Platt Perspective on Business and Technology

Monetizing social networks and the valuation of social media connectivity – 1: a diversity of participant-side visions

Posted in macroeconomics, social networking and business by Timothy Platt on January 13, 2012

What is the value of a social networking or social media connection? Asked that way, this presents a question for which there can be no meaningful, valid answer. That is because any real sense of intrinsic value for these connections depends entirely upon the context of who would find or create that value. And that means there is real potential for asymmetry in perception of value for the different parties involved in a social networking or social media connection and relationship.

Just consider some of the participants in this:

• A participant might be a business that seeks to develop and cultivate a connected community for generating immediate sales opportunities, or as a source of longer term value from word of mouth and viral marketing.
• A participant might be a nonprofit or a not for profit that seeks to develop an involved and engaged community in support of its mission and vision.
• A participant might be an individual seeking to promote their own career, in search of job leads and opportunities or in search of clients.
• A participant might be looking to engage with others in support of or opposition to a position or action that they see as having social and community-wide importance.
• A participant might be seeking to expand their social reach, and by any of a seemingly endless range of possible criteria. Consider connecting with fellow alumni or alumnae of a shared alma mater, or fellow employees or former employees of a business or other organization. This may mean connecting together a far-flung family or other group, and as defined by essentially any criteria that might be seen as holding value by the person seeking to connect.
• This, of course is only a partial list and only claims at most to be that. And as a final example I will add that some people enjoy social networking for its own sake and simply enjoy connecting widely and to new people they do not already know.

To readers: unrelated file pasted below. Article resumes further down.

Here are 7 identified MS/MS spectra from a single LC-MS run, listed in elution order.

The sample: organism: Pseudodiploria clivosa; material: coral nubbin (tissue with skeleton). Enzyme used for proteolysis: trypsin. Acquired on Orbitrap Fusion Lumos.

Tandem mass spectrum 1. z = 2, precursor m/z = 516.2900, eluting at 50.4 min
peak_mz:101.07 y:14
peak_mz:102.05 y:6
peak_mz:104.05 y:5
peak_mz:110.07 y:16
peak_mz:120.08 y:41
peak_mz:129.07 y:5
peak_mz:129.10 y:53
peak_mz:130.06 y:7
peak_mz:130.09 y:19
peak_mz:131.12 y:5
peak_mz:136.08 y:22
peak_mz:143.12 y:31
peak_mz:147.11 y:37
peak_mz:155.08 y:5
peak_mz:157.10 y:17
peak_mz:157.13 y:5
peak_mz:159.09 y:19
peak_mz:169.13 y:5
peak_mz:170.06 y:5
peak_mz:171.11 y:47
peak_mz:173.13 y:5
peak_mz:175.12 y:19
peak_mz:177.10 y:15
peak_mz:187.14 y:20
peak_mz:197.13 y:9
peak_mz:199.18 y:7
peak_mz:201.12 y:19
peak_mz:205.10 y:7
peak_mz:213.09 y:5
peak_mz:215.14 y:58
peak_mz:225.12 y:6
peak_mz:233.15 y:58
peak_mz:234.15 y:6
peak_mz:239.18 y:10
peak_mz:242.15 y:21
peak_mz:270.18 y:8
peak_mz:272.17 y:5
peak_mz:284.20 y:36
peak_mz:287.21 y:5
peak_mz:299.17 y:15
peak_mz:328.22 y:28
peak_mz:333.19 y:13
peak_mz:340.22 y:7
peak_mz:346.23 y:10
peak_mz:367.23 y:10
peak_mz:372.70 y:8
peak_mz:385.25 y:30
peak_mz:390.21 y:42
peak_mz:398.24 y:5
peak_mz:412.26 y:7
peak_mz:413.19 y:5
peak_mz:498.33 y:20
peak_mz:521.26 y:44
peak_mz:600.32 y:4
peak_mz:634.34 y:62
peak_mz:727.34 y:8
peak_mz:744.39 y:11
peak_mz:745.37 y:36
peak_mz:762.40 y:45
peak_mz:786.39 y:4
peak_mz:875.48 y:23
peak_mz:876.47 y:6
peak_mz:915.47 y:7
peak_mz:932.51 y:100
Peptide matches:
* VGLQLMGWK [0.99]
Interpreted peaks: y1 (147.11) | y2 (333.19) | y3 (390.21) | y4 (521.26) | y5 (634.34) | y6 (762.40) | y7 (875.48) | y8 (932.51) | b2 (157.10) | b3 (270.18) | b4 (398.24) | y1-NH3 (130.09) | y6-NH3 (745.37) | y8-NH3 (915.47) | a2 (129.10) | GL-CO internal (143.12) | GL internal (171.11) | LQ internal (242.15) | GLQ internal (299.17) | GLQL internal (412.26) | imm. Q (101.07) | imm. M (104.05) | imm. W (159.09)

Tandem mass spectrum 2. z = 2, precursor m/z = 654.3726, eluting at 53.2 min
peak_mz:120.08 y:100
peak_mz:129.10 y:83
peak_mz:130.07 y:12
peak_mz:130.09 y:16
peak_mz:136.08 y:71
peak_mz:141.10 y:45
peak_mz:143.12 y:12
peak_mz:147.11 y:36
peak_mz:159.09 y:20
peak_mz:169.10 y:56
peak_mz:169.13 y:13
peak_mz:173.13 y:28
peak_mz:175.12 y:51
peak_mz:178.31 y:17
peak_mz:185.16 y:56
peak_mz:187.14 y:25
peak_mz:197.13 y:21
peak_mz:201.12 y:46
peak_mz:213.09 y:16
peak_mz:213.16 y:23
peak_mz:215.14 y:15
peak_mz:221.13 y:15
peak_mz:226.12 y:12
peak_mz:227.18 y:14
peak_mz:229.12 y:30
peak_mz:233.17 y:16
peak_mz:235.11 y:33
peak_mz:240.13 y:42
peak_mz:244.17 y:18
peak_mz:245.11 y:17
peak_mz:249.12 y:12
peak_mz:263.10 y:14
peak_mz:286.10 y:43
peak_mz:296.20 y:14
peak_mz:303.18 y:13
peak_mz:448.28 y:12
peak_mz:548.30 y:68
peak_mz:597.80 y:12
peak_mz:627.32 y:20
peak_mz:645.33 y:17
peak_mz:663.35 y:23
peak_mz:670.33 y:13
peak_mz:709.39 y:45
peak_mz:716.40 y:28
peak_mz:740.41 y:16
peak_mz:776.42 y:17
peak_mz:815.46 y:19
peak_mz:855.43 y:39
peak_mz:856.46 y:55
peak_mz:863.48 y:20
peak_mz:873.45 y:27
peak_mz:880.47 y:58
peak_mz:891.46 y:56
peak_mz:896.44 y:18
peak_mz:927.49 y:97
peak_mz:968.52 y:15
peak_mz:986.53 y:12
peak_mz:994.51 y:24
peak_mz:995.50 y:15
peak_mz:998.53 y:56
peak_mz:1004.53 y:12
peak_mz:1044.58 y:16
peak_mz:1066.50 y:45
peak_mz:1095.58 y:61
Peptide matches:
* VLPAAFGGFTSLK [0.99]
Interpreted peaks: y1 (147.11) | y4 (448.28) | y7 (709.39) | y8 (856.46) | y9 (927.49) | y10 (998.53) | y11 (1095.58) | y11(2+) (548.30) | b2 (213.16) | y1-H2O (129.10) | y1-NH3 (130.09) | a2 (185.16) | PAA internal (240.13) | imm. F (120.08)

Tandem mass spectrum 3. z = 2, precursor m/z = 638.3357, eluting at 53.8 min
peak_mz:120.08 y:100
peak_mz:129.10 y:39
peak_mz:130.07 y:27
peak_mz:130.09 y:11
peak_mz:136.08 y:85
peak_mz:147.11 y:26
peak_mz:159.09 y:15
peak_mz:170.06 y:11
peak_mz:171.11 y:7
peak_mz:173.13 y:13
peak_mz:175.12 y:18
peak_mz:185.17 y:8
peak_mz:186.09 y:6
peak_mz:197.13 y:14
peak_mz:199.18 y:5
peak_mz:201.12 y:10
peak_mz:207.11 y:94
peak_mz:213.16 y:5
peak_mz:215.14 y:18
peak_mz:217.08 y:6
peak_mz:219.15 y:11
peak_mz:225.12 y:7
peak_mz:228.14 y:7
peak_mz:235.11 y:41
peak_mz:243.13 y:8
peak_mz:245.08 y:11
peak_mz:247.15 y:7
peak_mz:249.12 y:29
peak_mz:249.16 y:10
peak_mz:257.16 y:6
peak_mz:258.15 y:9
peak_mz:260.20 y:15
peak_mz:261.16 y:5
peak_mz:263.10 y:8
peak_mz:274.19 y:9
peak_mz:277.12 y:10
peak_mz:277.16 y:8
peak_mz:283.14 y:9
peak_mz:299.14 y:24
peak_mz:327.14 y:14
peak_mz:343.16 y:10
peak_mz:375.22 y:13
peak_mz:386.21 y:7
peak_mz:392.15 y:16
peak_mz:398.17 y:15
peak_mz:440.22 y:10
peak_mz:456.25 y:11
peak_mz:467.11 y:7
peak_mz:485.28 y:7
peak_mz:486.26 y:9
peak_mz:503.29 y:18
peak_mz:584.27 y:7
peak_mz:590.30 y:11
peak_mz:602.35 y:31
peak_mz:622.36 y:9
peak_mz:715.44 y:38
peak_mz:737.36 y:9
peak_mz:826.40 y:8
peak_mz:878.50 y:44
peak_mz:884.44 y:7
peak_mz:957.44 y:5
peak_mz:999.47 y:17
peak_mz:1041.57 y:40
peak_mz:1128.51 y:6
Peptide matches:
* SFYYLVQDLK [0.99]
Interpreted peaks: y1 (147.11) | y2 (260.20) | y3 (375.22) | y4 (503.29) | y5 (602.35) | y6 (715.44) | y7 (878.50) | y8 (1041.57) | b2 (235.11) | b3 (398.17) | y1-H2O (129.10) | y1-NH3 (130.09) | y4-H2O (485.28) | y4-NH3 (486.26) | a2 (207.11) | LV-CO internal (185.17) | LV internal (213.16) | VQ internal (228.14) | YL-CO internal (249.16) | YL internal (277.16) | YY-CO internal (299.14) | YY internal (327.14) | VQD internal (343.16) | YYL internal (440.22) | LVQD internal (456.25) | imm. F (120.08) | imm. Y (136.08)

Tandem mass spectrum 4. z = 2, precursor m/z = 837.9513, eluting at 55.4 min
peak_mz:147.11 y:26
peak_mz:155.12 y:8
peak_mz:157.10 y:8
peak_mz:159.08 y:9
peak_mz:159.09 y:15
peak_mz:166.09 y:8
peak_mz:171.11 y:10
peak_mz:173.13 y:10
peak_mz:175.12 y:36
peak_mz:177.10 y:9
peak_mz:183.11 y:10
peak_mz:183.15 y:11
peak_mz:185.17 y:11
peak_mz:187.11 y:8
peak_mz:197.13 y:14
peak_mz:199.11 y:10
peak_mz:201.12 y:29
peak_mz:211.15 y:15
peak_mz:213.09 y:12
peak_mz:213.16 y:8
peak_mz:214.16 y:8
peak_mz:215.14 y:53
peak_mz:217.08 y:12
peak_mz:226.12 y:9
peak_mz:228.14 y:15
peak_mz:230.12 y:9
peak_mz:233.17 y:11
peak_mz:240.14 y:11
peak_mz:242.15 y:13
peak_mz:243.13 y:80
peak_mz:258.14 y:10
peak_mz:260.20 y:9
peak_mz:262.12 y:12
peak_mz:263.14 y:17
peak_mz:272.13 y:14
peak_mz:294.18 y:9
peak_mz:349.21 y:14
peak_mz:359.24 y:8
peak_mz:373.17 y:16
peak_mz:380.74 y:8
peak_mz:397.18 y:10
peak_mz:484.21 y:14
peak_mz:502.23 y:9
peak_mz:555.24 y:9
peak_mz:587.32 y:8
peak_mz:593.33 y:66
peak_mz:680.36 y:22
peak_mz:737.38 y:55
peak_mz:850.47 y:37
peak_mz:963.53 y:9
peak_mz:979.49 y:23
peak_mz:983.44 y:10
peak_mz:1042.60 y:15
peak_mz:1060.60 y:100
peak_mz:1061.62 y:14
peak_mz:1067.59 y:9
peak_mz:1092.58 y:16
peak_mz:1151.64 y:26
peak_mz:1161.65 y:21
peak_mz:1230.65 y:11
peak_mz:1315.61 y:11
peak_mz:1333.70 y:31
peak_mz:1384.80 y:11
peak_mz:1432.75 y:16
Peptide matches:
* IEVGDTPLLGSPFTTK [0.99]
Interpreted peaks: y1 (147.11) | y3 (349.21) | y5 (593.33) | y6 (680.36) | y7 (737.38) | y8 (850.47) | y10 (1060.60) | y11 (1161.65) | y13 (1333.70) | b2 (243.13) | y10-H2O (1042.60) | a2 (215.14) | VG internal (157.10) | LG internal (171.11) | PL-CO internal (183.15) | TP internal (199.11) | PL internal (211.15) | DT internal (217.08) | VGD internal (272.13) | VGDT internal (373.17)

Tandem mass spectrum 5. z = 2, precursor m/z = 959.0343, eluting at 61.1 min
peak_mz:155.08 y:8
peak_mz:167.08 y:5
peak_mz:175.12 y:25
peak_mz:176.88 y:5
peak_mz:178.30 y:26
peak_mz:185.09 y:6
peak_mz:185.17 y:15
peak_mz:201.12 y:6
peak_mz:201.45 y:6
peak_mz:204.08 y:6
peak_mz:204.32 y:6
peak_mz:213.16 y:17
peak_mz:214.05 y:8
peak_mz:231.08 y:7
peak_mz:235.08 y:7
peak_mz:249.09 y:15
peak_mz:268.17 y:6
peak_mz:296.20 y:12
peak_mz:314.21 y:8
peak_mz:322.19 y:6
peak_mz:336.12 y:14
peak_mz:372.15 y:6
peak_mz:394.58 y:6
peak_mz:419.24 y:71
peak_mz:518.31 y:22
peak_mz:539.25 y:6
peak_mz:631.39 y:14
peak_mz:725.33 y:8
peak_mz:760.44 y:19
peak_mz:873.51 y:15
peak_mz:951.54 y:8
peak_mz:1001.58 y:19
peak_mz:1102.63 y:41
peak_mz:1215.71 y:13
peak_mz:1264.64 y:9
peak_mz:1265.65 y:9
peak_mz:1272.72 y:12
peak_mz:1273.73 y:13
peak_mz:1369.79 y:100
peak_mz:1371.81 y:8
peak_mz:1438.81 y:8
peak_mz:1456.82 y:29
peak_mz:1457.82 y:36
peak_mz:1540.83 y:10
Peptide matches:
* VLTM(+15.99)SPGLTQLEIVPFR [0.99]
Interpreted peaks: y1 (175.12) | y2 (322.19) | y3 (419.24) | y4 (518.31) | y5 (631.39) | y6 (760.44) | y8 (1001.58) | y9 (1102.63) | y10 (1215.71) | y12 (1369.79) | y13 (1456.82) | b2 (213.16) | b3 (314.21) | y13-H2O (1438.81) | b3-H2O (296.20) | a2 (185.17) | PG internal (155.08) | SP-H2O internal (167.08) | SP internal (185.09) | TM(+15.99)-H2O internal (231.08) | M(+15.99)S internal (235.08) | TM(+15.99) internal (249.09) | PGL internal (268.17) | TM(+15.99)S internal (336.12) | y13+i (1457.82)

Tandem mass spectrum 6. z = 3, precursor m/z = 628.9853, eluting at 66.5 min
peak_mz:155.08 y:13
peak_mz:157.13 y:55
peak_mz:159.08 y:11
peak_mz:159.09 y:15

Different participants approach social networking and social media with very different goals and priorities. And on top of that, different participants place very different levels of importance on both specific connections and types of connection, and on online connections per se.

• An open networker might connect freely and to most anyone interested in social-network connecting with them. But they might value one specific subset of their overall connections a lot more highly than others, and certainly when comparing connections to people they know well to casual-invitation connections from strangers.
• A business might rate its online connections for their value in terms of business history and the monetary value of those contacts as active, purchasing customers. Contacts who never engage with the business and who never even seem to seek to be customers would, according to this approach be viewed as of lower value as contacts than repeat-business customers. And customers who make referrals, bringing in new customers would likewise be seen as of higher value too.

Conflicts of valuation can arise where participants in a social networking or social media connection see different and even incompatible bases for determining value in online connecting. Consider a professional who social networks to meet and share ideas with people from their industry, connecting with someone who is only interested in pushing their products or services to make completed sales. That type of mismatch happens, and certainly on business oriented social networking sites such as LinkedIn, where members can feel they are being spammed at times by unwanted and unexpected sales pitches.

Conflicts can arise when different people place very different valuations on specific social connections they have or seek to have, and even within categories of connections that they in general value. Here that can express itself in terms of differences in timeliness of response, among other things.

These and other factors all go into determining how any given social networking or social media participant would set the valuation to their connections and to any activity that comes from them. And these factors and others like them – points of similarity and points of difference in approach, motivation and understanding, lead to differences and disconnects in how valuation is reached and to what value is assigned to them.

This is the first posting of what I expect to be a short series on the monetization of social networks and social media – here looking at them from the perspective of individual connections and of connections within and between groups and between people who align with and associate themselves with groups. In my next series installment I am going to step back to look at social networking and social media sites – service provider sites as one end of a continuum, and at businesses and groups that do not primarily do social media but that launch and manage their own online interactive presence at the other end.

You can find this and related postings at Macroeconomics and Business. You can also find this and related postings at Social Networking and Business.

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